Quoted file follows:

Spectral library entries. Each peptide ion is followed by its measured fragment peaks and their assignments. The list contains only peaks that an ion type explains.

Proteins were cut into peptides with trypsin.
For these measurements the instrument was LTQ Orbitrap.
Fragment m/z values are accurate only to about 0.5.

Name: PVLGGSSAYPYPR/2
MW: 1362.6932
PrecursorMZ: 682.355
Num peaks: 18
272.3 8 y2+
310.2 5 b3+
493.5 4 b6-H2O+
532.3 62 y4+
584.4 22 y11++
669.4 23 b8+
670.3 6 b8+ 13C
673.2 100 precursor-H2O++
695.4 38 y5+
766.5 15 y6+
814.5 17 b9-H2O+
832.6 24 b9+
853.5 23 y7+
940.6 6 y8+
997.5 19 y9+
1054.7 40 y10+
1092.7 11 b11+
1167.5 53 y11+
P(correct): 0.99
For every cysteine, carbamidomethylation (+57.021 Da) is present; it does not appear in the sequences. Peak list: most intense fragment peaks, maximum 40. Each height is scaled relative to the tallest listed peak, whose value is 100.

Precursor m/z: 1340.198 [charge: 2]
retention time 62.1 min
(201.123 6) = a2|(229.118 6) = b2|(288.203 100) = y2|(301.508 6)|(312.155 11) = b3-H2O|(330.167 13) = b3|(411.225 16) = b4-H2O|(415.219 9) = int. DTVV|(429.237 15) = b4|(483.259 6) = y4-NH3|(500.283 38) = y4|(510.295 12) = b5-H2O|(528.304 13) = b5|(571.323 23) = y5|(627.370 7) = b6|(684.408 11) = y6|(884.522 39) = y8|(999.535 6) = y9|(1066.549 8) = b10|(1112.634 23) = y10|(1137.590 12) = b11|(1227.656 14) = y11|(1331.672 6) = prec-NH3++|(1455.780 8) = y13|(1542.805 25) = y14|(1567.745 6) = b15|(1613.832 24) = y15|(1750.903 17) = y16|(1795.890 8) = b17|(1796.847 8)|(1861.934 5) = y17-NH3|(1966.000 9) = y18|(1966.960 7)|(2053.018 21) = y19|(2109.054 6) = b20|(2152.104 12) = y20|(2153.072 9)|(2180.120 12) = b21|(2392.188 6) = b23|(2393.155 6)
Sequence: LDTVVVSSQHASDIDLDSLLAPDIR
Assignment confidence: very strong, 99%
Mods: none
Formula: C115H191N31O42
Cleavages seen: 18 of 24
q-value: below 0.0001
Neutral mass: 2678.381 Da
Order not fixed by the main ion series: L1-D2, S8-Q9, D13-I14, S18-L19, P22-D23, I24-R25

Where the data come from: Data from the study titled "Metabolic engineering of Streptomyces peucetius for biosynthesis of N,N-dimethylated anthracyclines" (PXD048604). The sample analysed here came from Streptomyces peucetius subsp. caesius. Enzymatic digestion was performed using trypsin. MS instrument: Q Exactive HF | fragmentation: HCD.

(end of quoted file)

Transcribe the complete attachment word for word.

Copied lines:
Spectral library entries. Each peptide ion is followed by its measured fragment peaks and their assignments. The list contains only peaks that an ion type explains.

Proteins were cut into peptides with trypsin.
For these measurements the instrument was LTQ Orbitrap.
Fragment m/z values are accurate only to about 0.5.

Name: PVLGGSSAYPYPR/2
MW: 1362.6932
PrecursorMZ: 682.355
Num peaks: 18
272.3 8 y2+
310.2 5 b3+
493.5 4 b6-H2O+
532.3 62 y4+
584.4 22 y11++
669.4 23 b8+
670.3 6 b8+ 13C
673.2 100 precursor-H2O++
695.4 38 y5+
766.5 15 y6+
814.5 17 b9-H2O+
832.6 24 b9+
853.5 23 y7+
940.6 6 y8+
997.5 19 y9+
1054.7 40 y10+
1092.7 11 b11+
1167.5 53 y11+
P(correct): 0.99
For every cysteine, carbamidomethylation (+57.021 Da) is present; it does not appear in the sequences. Peak list: most intense fragment peaks, maximum 40. Each height is scaled relative to the tallest listed peak, whose value is 100.

Precursor m/z: 1340.198 [charge: 2]
retention time 62.1 min
(201.123 6) = a2|(229.118 6) = b2|(288.203 100) = y2|(301.508 6)|(312.155 11) = b3-H2O|(330.167 13) = b3|(411.225 16) = b4-H2O|(415.219 9) = int. DTVV|(429.237 15) = b4|(483.259 6) = y4-NH3|(500.283 38) = y4|(510.295 12) = b5-H2O|(528.304 13) = b5|(571.323 23) = y5|(627.370 7) = b6|(684.408 11) = y6|(884.522 39) = y8|(999.535 6) = y9|(1066.549 8) = b10|(1112.634 23) = y10|(1137.590 12) = b11|(1227.656 14) = y11|(1331.672 6) = prec-NH3++|(1455.780 8) = y13|(1542.805 25) = y14|(1567.745 6) = b15|(1613.832 24) = y15|(1750.903 17) = y16|(1795.890 8) = b17|(1796.847 8)|(1861.934 5) = y17-NH3|(1966.000 9) = y18|(1966.960 7)|(2053.018 21) = y19|(2109.054 6) = b20|(2152.104 12) = y20|(2153.072 9)|(2180.120 12) = b21|(2392.188 6) = b23|(2393.155 6)
Sequence: LDTVVVSSQHASDIDLDSLLAPDIR
Assignment confidence: very strong, 99%
Mods: none
Formula: C115H191N31O42
Cleavages seen: 18 of 24
q-value: below 0.0001
Neutral mass: 2678.381 Da
Order not fixed by the main ion series: L1-D2, S8-Q9, D13-I14, S18-L19, P22-D23, I24-R25

Where the data come from: Data from the study titled "Metabolic engineering of Streptomyces peucetius for biosynthesis of N,N-dimethylated anthracyclines" (PXD048604). The sample analysed here came from Streptomyces peucetius subsp. caesius. Enzymatic digestion was performed using trypsin. MS instrument: Q Exactive HF | fragmentation: HCD.